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Reply to ""Arrive in" or "arrive at""

Usually it's "arrive at" the airport. Here's a short explanation from Marcella Frank:

"After the verb 'arrive,' 'at' refers to a place smaller than a city or town:

He has arrived at the airport (or the station, the library).

'In' refers to a place larger than a city or town:

He arrived in California (or Brazil, Europe).

For a city, 'in' is more usual, but 'at' may also be used, especially in reference to traveling:

The plane arrived in (or at) Singapore an hour late."

Quirk** states in a footnote in section 9.16:

"Prepositions denoting position (not destination) are used with the verb "arrive" and the noun "arrival":

She arrived in London/ Kenya/ British Columbia
She arrived at the shop/ bus stop/ seaside
On her arrival in London/ Kenya/ British Columbia
On her arrival at the shop/ bus stop/ seaside"
So, you would say:

We arrived at Heathrow two hours before the flight. However, we had to wait in the terminal for four hours before the plane took off.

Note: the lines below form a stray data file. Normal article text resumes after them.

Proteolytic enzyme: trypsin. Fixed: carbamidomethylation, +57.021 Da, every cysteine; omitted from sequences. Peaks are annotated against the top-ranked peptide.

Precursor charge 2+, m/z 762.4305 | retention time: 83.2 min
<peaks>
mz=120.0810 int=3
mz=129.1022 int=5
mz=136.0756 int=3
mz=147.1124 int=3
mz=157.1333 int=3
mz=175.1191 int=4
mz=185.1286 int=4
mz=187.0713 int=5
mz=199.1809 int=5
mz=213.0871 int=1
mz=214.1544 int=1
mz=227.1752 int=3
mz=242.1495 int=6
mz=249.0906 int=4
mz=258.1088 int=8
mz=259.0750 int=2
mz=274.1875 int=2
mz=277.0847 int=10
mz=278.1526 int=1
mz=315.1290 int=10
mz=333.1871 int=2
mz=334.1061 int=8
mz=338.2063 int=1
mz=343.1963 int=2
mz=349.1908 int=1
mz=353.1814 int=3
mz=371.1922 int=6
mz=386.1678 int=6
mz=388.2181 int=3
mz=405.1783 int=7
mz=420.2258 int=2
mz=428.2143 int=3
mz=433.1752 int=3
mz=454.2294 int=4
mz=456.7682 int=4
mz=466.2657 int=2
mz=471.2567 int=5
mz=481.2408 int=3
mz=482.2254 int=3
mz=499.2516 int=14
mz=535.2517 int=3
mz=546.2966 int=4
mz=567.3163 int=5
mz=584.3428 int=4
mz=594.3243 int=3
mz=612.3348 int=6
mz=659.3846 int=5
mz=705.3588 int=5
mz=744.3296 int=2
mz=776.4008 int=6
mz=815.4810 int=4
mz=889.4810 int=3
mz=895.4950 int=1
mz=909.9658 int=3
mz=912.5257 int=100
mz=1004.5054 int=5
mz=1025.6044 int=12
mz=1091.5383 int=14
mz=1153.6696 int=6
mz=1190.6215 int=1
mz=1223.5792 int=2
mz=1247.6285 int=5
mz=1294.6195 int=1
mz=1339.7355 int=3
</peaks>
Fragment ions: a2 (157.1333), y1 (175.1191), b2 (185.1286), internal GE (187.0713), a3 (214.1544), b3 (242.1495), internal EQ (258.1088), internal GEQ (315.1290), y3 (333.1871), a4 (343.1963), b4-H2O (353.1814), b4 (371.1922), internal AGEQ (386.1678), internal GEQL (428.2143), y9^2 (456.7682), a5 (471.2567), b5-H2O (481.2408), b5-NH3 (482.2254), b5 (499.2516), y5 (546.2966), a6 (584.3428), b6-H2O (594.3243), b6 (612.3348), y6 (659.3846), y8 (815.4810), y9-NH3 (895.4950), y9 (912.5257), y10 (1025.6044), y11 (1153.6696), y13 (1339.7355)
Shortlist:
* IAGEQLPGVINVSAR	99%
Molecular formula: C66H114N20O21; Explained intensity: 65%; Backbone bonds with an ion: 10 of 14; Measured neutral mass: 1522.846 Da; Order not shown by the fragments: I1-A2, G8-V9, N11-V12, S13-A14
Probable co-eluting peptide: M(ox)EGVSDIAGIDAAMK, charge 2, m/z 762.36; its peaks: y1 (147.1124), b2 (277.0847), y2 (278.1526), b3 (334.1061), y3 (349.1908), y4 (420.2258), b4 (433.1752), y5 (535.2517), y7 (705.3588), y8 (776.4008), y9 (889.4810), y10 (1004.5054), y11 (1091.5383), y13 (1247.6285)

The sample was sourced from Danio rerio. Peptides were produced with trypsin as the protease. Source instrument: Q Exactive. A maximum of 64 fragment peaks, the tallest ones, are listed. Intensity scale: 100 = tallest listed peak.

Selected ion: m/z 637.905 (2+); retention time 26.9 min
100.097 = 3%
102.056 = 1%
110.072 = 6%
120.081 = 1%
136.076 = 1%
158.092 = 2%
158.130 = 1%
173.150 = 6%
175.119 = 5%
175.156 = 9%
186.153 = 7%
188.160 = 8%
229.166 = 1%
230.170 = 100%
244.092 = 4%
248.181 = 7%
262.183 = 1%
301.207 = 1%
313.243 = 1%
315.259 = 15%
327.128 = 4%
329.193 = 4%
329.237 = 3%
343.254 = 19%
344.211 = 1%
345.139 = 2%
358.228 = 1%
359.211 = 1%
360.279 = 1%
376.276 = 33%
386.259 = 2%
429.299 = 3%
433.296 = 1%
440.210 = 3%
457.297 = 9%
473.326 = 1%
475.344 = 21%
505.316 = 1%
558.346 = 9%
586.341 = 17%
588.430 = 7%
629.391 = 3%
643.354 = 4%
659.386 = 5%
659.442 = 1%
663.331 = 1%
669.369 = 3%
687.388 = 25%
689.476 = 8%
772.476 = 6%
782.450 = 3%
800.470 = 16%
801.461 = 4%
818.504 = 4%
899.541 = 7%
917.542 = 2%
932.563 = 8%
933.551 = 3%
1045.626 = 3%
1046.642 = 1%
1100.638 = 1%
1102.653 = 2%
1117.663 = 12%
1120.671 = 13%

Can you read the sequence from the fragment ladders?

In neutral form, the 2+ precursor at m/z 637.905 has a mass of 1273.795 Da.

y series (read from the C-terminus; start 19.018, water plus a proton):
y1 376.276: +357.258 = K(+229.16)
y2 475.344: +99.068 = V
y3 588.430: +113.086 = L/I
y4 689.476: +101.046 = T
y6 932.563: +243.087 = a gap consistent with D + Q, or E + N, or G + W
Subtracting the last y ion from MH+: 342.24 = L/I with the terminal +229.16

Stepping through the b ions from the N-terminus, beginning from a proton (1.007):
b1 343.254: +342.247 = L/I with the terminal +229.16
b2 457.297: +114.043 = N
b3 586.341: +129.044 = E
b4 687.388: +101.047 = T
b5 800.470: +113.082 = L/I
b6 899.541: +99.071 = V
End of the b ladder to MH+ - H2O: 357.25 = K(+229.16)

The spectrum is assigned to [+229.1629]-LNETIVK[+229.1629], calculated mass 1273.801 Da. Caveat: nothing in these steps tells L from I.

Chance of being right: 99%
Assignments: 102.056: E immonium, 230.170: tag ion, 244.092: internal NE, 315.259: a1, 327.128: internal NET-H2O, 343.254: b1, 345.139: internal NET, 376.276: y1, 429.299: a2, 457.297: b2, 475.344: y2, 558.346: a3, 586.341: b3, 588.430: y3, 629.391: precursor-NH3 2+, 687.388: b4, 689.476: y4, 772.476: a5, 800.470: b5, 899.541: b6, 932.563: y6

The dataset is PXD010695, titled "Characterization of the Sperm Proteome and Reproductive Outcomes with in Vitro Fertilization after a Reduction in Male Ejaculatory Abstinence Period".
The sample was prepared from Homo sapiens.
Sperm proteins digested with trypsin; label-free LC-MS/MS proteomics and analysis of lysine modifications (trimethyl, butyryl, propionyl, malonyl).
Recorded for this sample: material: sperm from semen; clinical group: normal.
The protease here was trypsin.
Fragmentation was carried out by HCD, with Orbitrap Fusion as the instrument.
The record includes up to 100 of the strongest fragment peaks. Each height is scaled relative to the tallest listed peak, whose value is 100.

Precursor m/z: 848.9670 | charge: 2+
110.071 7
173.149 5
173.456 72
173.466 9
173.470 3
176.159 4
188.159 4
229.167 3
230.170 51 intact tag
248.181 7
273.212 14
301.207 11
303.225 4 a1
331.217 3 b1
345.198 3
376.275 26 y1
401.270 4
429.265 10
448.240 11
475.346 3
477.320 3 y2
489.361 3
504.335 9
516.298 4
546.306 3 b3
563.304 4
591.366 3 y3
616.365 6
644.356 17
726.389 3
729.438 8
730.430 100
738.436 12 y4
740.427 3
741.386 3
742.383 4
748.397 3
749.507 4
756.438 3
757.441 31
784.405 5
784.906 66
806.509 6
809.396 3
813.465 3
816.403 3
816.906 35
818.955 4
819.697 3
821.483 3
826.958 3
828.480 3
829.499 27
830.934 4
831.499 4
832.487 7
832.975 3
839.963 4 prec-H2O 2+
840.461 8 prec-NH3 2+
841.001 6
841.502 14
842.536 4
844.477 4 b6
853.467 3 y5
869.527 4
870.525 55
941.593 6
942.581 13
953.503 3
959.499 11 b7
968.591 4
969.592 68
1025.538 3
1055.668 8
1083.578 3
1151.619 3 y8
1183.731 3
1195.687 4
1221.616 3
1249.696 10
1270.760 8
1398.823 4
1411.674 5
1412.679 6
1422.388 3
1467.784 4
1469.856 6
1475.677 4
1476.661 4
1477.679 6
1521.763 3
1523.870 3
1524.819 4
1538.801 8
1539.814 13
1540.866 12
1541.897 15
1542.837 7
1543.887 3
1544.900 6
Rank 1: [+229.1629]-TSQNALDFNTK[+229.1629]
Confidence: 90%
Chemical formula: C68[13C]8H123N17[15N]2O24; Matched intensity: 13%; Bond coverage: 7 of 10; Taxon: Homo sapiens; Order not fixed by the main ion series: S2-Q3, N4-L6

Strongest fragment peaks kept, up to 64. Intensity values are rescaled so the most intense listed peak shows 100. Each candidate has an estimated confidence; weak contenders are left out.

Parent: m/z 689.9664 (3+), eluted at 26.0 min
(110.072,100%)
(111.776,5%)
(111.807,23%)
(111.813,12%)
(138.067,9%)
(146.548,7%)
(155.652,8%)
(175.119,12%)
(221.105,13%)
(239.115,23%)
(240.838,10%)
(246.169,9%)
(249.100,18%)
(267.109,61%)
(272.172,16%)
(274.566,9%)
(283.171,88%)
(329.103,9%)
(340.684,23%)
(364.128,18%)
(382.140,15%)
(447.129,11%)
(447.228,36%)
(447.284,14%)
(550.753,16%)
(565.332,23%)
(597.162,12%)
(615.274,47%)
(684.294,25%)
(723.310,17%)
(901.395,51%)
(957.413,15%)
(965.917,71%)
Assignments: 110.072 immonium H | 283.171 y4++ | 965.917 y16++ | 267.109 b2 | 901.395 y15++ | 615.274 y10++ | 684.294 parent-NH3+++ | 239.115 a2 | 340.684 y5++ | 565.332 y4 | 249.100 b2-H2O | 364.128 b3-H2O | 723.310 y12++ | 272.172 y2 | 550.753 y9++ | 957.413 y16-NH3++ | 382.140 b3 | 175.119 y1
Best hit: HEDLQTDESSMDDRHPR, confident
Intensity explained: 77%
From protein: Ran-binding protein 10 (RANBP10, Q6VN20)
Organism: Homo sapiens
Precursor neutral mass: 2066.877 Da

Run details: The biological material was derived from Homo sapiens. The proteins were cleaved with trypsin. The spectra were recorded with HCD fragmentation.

The plane arrived at JFK right on time.

Ladies and gentlemen, this is your captain speaking. We are flying at 35,000 feet in clear weather with a good tail wind. We should be arriving at JFK ( or, arriving in New York) right on time.

If you leave London at noon, what time will you arrive in Frankfort (referring to the city) or at Frankfort (referring to the airport)?

By the way, students often want to say "arrive to" a place. However, "arrive to" is never used.
*Modern English, Second Edition, by Marcella Frank. Regents/ Prentice Hall. 1993
**A Comprehensive Grammar of the English Language, by Quirk, Greenbaum, Leech, and Svartvik. Longman. 1985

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